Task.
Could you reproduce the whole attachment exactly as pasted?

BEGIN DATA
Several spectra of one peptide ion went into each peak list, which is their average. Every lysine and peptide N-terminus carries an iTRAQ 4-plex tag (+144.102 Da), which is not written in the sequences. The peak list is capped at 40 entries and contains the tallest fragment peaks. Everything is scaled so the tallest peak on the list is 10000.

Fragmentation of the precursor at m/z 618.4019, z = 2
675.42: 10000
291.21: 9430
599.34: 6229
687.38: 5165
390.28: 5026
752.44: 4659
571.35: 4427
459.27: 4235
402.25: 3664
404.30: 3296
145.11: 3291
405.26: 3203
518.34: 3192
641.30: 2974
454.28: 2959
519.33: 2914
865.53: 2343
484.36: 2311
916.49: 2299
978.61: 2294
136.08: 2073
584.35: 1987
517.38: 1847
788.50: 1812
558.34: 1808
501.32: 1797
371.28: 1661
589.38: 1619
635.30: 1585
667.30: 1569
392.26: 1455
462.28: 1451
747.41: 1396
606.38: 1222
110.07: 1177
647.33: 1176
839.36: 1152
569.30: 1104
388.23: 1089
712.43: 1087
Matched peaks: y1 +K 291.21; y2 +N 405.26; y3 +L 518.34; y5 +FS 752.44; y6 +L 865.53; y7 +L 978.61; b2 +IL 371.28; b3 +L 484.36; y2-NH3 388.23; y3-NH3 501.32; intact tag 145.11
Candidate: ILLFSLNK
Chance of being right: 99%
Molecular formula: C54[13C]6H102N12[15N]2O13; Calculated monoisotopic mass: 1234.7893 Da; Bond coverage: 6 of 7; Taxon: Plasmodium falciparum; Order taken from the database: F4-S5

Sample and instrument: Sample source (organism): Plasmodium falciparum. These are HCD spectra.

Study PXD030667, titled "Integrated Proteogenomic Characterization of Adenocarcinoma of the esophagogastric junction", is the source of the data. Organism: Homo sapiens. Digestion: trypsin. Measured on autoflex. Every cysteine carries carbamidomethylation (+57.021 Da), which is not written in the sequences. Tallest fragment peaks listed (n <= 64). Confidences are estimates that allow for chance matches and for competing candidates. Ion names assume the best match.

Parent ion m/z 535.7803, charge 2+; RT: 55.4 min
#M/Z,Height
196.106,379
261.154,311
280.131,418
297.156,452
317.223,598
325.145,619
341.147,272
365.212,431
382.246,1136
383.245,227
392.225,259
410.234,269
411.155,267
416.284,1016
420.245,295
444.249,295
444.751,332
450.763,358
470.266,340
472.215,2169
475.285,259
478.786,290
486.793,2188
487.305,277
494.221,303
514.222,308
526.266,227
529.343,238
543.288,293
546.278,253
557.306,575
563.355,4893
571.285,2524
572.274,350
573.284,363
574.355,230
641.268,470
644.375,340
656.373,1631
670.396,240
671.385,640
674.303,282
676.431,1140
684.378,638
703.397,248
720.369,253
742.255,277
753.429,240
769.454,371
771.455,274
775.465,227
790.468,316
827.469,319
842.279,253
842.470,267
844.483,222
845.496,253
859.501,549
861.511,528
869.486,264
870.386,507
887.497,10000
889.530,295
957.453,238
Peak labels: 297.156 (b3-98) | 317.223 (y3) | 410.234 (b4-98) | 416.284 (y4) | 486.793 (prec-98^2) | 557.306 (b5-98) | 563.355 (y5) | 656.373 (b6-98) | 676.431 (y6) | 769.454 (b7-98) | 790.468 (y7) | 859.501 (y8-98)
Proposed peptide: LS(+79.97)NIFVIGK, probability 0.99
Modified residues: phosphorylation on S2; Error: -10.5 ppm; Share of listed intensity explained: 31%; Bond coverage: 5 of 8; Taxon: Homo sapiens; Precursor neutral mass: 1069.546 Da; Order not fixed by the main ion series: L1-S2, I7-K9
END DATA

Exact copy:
Several spectra of one peptide ion went into each peak list, which is their average. Every lysine and peptide N-terminus carries an iTRAQ 4-plex tag (+144.102 Da), which is not written in the sequences. The peak list is capped at 40 entries and contains the tallest fragment peaks. Everything is scaled so the tallest peak on the list is 10000.

Fragmentation of the precursor at m/z 618.4019, z = 2
675.42: 10000
291.21: 9430
599.34: 6229
687.38: 5165
390.28: 5026
752.44: 4659
571.35: 4427
459.27: 4235
402.25: 3664
404.30: 3296
145.11: 3291
405.26: 3203
518.34: 3192
641.30: 2974
454.28: 2959
519.33: 2914
865.53: 2343
484.36: 2311
916.49: 2299
978.61: 2294
136.08: 2073
584.35: 1987
517.38: 1847
788.50: 1812
558.34: 1808
501.32: 1797
371.28: 1661
589.38: 1619
635.30: 1585
667.30: 1569
392.26: 1455
462.28: 1451
747.41: 1396
606.38: 1222
110.07: 1177
647.33: 1176
839.36: 1152
569.30: 1104
388.23: 1089
712.43: 1087
Matched peaks: y1 +K 291.21; y2 +N 405.26; y3 +L 518.34; y5 +FS 752.44; y6 +L 865.53; y7 +L 978.61; b2 +IL 371.28; b3 +L 484.36; y2-NH3 388.23; y3-NH3 501.32; intact tag 145.11
Candidate: ILLFSLNK
Chance of being right: 99%
Molecular formula: C54[13C]6H102N12[15N]2O13; Calculated monoisotopic mass: 1234.7893 Da; Bond coverage: 6 of 7; Taxon: Plasmodium falciparum; Order taken from the database: F4-S5

Sample and instrument: Sample source (organism): Plasmodium falciparum. These are HCD spectra.

Study PXD030667, titled "Integrated Proteogenomic Characterization of Adenocarcinoma of the esophagogastric junction", is the source of the data. Organism: Homo sapiens. Digestion: trypsin. Measured on autoflex. Every cysteine carries carbamidomethylation (+57.021 Da), which is not written in the sequences. Tallest fragment peaks listed (n <= 64). Confidences are estimates that allow for chance matches and for competing candidates. Ion names assume the best match.

Parent ion m/z 535.7803, charge 2+; RT: 55.4 min
#M/Z,Height
196.106,379
261.154,311
280.131,418
297.156,452
317.223,598
325.145,619
341.147,272
365.212,431
382.246,1136
383.245,227
392.225,259
410.234,269
411.155,267
416.284,1016
420.245,295
444.249,295
444.751,332
450.763,358
470.266,340
472.215,2169
475.285,259
478.786,290
486.793,2188
487.305,277
494.221,303
514.222,308
526.266,227
529.343,238
543.288,293
546.278,253
557.306,575
563.355,4893
571.285,2524
572.274,350
573.284,363
574.355,230
641.268,470
644.375,340
656.373,1631
670.396,240
671.385,640
674.303,282
676.431,1140
684.378,638
703.397,248
720.369,253
742.255,277
753.429,240
769.454,371
771.455,274
775.465,227
790.468,316
827.469,319
842.279,253
842.470,267
844.483,222
845.496,253
859.501,549
861.511,528
869.486,264
870.386,507
887.497,10000
889.530,295
957.453,238
Peak labels: 297.156 (b3-98) | 317.223 (y3) | 410.234 (b4-98) | 416.284 (y4) | 486.793 (prec-98^2) | 557.306 (b5-98) | 563.355 (y5) | 656.373 (b6-98) | 676.431 (y6) | 769.454 (b7-98) | 790.468 (y7) | 859.501 (y8-98)
Proposed peptide: LS(+79.97)NIFVIGK, probability 0.99
Modified residues: phosphorylation on S2; Error: -10.5 ppm; Share of listed intensity explained: 31%; Bond coverage: 5 of 8; Taxon: Homo sapiens; Precursor neutral mass: 1069.546 Da; Order not fixed by the main ion series: L1-S2, I7-K9